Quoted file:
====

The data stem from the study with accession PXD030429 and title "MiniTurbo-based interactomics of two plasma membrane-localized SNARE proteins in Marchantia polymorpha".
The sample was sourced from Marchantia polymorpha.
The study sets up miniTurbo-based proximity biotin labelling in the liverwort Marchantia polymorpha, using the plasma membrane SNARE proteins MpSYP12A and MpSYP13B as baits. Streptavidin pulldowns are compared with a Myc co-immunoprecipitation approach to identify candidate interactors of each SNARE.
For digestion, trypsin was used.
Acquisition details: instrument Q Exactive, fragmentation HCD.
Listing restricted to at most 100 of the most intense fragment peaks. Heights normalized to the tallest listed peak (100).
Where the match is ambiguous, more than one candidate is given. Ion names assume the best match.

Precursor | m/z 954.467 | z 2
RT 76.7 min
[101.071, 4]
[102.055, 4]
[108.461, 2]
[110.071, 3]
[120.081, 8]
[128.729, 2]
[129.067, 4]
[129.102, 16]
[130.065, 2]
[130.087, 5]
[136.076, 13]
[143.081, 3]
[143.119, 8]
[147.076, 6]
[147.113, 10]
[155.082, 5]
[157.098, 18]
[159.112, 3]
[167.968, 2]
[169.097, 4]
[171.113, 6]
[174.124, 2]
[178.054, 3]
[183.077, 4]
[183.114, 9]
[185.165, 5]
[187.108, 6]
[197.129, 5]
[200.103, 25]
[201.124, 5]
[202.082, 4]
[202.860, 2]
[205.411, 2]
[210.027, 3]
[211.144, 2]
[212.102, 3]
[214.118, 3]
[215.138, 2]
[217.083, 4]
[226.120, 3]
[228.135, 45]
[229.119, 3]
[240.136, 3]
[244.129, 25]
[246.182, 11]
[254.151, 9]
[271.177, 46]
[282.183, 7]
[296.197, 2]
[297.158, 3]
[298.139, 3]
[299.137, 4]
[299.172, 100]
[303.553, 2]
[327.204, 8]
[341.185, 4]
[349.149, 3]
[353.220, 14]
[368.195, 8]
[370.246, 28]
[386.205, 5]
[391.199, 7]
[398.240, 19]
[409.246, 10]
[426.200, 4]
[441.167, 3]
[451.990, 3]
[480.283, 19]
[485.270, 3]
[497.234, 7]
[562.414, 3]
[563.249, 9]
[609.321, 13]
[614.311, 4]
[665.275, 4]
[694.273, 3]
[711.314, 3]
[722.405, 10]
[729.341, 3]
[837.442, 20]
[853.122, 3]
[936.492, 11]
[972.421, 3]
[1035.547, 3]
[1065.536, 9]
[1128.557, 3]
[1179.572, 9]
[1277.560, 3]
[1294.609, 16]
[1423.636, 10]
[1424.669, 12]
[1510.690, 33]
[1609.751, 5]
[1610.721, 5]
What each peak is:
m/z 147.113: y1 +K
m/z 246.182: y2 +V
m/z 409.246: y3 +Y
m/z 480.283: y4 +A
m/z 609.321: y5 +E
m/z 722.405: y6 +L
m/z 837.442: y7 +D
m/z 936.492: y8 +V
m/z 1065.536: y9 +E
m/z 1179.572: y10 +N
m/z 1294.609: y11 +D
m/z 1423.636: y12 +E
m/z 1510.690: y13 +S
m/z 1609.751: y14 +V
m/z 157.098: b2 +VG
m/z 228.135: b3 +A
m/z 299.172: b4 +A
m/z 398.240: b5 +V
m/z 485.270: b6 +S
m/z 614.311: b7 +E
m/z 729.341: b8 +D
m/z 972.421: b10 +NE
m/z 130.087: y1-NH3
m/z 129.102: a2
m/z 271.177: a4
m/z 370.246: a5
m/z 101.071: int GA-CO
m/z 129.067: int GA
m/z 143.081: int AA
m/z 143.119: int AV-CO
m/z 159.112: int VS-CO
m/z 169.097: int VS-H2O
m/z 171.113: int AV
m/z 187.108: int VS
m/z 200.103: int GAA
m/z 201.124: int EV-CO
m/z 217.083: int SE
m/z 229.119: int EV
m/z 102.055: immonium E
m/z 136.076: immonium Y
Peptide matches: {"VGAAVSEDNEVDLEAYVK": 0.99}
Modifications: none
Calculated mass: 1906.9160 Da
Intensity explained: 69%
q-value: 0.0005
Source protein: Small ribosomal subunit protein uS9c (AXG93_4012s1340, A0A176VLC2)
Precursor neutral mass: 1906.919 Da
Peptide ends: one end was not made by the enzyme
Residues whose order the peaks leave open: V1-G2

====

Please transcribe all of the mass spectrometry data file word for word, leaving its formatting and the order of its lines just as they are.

The data stem from the study with accession PXD030429 and title "MiniTurbo-based interactomics of two plasma membrane-localized SNARE proteins in Marchantia polymorpha".
The sample was sourced from Marchantia polymorpha.
The study sets up miniTurbo-based proximity biotin labelling in the liverwort Marchantia polymorpha, using the plasma membrane SNARE proteins MpSYP12A and MpSYP13B as baits. Streptavidin pulldowns are compared with a Myc co-immunoprecipitation approach to identify candidate interactors of each SNARE.
For digestion, trypsin was used.
Acquisition details: instrument Q Exactive, fragmentation HCD.
Listing restricted to at most 100 of the most intense fragment peaks. Heights normalized to the tallest listed peak (100).
Where the match is ambiguous, more than one candidate is given. Ion names assume the best match.

Precursor | m/z 954.467 | z 2
RT 76.7 min
[101.071, 4]
[102.055, 4]
[108.461, 2]
[110.071, 3]
[120.081, 8]
[128.729, 2]
[129.067, 4]
[129.102, 16]
[130.065, 2]
[130.087, 5]
[136.076, 13]
[143.081, 3]
[143.119, 8]
[147.076, 6]
[147.113, 10]
[155.082, 5]
[157.098, 18]
[159.112, 3]
[167.968, 2]
[169.097, 4]
[171.113, 6]
[174.124, 2]
[178.054, 3]
[183.077, 4]
[183.114, 9]
[185.165, 5]
[187.108, 6]
[197.129, 5]
[200.103, 25]
[201.124, 5]
[202.082, 4]
[202.860, 2]
[205.411, 2]
[210.027, 3]
[211.144, 2]
[212.102, 3]
[214.118, 3]
[215.138, 2]
[217.083, 4]
[226.120, 3]
[228.135, 45]
[229.119, 3]
[240.136, 3]
[244.129, 25]
[246.182, 11]
[254.151, 9]
[271.177, 46]
[282.183, 7]
[296.197, 2]
[297.158, 3]
[298.139, 3]
[299.137, 4]
[299.172, 100]
[303.553, 2]
[327.204, 8]
[341.185, 4]
[349.149, 3]
[353.220, 14]
[368.195, 8]
[370.246, 28]
[386.205, 5]
[391.199, 7]
[398.240, 19]
[409.246, 10]
[426.200, 4]
[441.167, 3]
[451.990, 3]
[480.283, 19]
[485.270, 3]
[497.234, 7]
[562.414, 3]
[563.249, 9]
[609.321, 13]
[614.311, 4]
[665.275, 4]
[694.273, 3]
[711.314, 3]
[722.405, 10]
[729.341, 3]
[837.442, 20]
[853.122, 3]
[936.492, 11]
[972.421, 3]
[1035.547, 3]
[1065.536, 9]
[1128.557, 3]
[1179.572, 9]
[1277.560, 3]
[1294.609, 16]
[1423.636, 10]
[1424.669, 12]
[1510.690, 33]
[1609.751, 5]
[1610.721, 5]
What each peak is:
m/z 147.113: y1 +K
m/z 246.182: y2 +V
m/z 409.246: y3 +Y
m/z 480.283: y4 +A
m/z 609.321: y5 +E
m/z 722.405: y6 +L
m/z 837.442: y7 +D
m/z 936.492: y8 +V
m/z 1065.536: y9 +E
m/z 1179.572: y10 +N
m/z 1294.609: y11 +D
m/z 1423.636: y12 +E
m/z 1510.690: y13 +S
m/z 1609.751: y14 +V
m/z 157.098: b2 +VG
m/z 228.135: b3 +A
m/z 299.172: b4 +A
m/z 398.240: b5 +V
m/z 485.270: b6 +S
m/z 614.311: b7 +E
m/z 729.341: b8 +D
m/z 972.421: b10 +NE
m/z 130.087: y1-NH3
m/z 129.102: a2
m/z 271.177: a4
m/z 370.246: a5
m/z 101.071: int GA-CO
m/z 129.067: int GA
m/z 143.081: int AA
m/z 143.119: int AV-CO
m/z 159.112: int VS-CO
m/z 169.097: int VS-H2O
m/z 171.113: int AV
m/z 187.108: int VS
m/z 200.103: int GAA
m/z 201.124: int EV-CO
m/z 217.083: int SE
m/z 229.119: int EV
m/z 102.055: immonium E
m/z 136.076: immonium Y
Peptide matches: {"VGAAVSEDNEVDLEAYVK": 0.99}
Modifications: none
Calculated mass: 1906.9160 Da
Intensity explained: 69%
q-value: 0.0005
Source protein: Small ribosomal subunit protein uS9c (AXG93_4012s1340, A0A176VLC2)
Precursor neutral mass: 1906.919 Da
Peptide ends: one end was not made by the enzyme
Residues whose order the peaks leave open: V1-G2